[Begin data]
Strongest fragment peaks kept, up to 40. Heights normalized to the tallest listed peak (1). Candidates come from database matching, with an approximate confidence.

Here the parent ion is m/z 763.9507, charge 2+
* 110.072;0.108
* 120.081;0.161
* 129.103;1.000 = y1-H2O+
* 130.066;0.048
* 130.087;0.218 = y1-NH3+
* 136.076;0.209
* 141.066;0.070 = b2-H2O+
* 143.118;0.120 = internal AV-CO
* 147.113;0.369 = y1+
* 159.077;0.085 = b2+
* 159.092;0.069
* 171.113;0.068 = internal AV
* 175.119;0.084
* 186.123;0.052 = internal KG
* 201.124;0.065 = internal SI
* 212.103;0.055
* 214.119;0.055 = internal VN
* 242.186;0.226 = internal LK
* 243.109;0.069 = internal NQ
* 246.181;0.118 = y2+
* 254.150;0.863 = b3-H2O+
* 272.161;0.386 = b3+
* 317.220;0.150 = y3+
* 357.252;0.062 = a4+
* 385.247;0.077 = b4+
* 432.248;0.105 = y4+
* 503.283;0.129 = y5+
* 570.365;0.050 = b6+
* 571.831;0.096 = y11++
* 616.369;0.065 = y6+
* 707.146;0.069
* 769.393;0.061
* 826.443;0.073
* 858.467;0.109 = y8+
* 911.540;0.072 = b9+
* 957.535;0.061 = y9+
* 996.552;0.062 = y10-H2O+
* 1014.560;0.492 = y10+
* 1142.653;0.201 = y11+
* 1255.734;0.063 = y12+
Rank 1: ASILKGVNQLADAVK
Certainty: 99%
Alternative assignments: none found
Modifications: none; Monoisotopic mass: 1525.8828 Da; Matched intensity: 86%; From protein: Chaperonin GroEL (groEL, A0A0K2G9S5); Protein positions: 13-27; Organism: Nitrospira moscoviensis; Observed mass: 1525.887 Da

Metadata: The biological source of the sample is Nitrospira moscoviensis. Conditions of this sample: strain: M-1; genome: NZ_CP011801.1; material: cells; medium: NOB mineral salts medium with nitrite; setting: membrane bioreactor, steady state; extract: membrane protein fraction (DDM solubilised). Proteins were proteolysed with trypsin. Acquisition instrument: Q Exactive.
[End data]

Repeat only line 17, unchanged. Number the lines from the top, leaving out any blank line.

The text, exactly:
* 201.124;0.065 = internal SI